The Scout Tee


I’ve finally finished another project! It has been ages. I actually started this one months ago, and didn’t finish it until today. Perhaps it was because I was intimidated by attempting set-in sleeves for the first time or that the basement was too cold (where my sewing machine lives). But really sewing got pushed to the wayside between work and class and volunteering and life in general.

Since pretty much everyone (in the sewing world at least) has raved about the Scout Tee I figured this would be a good introduction to sleeves. The pattern is simple and classic, and I can definitely see myself making this again in the future.

For fabric I chose a printed linen – which is really lovely, but not exactly the best texture for a tee. I sewed up the body of the shirt months ago but didn’t finish the sleeves until today. And it actually wasn’t that hard! I made one minor error…


I was so excited after inserting the first sleeve that I rushed to finish the second and then I realized I put it in inside-out! D’oh. I’d already removed the basting stitches to gather the sleeve and didn’t really feel like redoing them, so I did with out. (Bold move for someone who has just sewed her first sleeve). But it turned out great! No pintucks!

I’ve recently been interested in altering and mending clothes – since I like to thrift clothes I can’t be picky about the size or quality. Repairing an item of clothing is very satisfying. But hopefully there won’t be as big a gap between my next projects, I’m not exactly sure what is up next but now that sleeves are no longer a barrier – the sky’s the limit!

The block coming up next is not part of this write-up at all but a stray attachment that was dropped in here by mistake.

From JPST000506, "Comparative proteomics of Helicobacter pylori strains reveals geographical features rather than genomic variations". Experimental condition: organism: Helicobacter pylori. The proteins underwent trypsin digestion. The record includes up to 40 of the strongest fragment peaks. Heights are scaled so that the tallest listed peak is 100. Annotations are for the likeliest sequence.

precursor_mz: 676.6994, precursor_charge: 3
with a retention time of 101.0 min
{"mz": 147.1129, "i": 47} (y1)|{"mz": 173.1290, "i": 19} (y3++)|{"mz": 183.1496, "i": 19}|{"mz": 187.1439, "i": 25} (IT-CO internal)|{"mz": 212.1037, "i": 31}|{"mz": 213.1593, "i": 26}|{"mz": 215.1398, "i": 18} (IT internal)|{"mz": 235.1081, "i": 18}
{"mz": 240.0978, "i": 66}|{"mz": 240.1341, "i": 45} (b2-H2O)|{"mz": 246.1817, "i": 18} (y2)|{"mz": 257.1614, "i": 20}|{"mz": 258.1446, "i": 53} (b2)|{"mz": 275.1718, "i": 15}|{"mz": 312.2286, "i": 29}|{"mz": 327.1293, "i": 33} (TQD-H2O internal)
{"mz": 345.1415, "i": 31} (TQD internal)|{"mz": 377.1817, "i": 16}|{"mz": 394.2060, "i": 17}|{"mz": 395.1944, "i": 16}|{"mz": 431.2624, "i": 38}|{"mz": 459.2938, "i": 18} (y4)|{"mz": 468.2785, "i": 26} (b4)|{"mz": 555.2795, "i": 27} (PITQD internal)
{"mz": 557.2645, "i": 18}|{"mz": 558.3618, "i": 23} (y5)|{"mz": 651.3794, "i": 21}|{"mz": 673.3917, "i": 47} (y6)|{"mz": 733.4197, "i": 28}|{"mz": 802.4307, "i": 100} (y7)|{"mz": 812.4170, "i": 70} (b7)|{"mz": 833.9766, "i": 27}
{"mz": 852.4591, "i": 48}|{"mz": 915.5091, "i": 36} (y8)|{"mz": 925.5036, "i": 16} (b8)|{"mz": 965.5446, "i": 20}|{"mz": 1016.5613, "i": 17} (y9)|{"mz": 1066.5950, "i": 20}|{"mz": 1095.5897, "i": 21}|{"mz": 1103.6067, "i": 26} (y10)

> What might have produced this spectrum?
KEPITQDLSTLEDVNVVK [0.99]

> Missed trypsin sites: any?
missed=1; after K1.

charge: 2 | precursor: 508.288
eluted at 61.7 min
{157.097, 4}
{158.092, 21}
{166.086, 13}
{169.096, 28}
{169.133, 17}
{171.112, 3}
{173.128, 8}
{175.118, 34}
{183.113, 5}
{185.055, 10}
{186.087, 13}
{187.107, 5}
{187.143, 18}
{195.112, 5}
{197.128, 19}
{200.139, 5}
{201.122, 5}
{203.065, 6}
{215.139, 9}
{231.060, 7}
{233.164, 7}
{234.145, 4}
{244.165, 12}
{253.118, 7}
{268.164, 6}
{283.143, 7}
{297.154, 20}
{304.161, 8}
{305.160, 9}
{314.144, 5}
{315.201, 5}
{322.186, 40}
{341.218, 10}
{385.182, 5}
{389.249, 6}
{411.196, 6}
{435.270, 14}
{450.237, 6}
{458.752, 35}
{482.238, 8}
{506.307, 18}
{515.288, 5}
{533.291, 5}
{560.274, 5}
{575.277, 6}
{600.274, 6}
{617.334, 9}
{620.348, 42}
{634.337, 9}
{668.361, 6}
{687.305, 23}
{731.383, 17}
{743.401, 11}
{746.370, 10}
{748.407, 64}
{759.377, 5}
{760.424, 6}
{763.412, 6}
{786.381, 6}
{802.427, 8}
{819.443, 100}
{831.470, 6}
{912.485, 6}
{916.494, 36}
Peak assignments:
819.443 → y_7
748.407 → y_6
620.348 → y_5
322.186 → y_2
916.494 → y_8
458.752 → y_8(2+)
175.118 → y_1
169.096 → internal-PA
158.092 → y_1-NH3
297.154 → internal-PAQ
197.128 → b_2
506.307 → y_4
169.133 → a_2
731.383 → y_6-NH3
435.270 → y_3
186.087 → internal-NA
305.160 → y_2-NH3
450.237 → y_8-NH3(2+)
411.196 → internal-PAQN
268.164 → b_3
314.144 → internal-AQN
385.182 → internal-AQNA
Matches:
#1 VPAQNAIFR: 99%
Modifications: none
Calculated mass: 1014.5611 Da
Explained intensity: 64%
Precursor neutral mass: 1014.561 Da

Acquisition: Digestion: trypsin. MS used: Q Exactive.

(I didn’t get my photographer/boyfriend to snap pics before he left for work so these will have to do)!

A quick alteration

I bought this shirt from Madewell quite impulsively; it was on sale and in a simple pattern I really loved. I didn’t pay to much attention to the fit or style of the shirt until it arrived and realized it was a ‘boyfriend’ fit. Aka, oversized (it even reads that on the tag) and baggy. With the exception of the models on the website – I doubt there is really anyone that is flattered by a loose fit.


So I figured this was an excellent time for me to try out my alteration skills.


You can see here there is a lot of room in the torso and the shirt tail is longer in the back.

I found a button down that I know fits me well, and laid it on top of the Madewell shirt as flat and straight as I could. I marked where my new seam line would go and then basted along those lines.


After checking the fit I used my serger to trim off the excess and finish the new edges. I also gave the back hem a lift so now it matches the front.

And tada! A shirt that fits! I’m thrilled. The sleeves could probably be taken in as well, but I usually roll my sleeves up anyways so I didn’t bother.

I have plenty more sewing projects on the horizon so hopefully I will be posting more soon.

(photos via Madewell)

Ann Noblitt of the Rolling Toaster

Today I have something different to share. I have met so many interesting and amazing people through Scott; and today that brings us to Ann. I first met Ann at our local wilderness academy after being told she was a weapons expert. I have since followed her on social media as she has pursued various mobile living accommodations. One attempt ended after the van’s console caught fire while driving I believe. So clearly Ann is a renaissance woman, and recently she has set up camp in a box truck endearingly referred to as the “Rolling Toaster”. Ann and her partner have renovated the truck with all sorts of DIY touches, and she has since moved on to refashioning vintage fabrics into fantastic tunic dresses.

She kindly let me ask her a few questions about herself, and sewing. Enjoy!

Tell me a bit about yourself, what you do, and where you are currently living?

I’m originally from Indiana. I moved out to Denver almost a year ago now. I have a house in Sunnyside, but we travel and work from the Toaster quite a bit. I’m an Occupational Therapist by trade and was working in hospitals up until the point when I sold everything I owned and came out West. It’s still pretty surreal to me.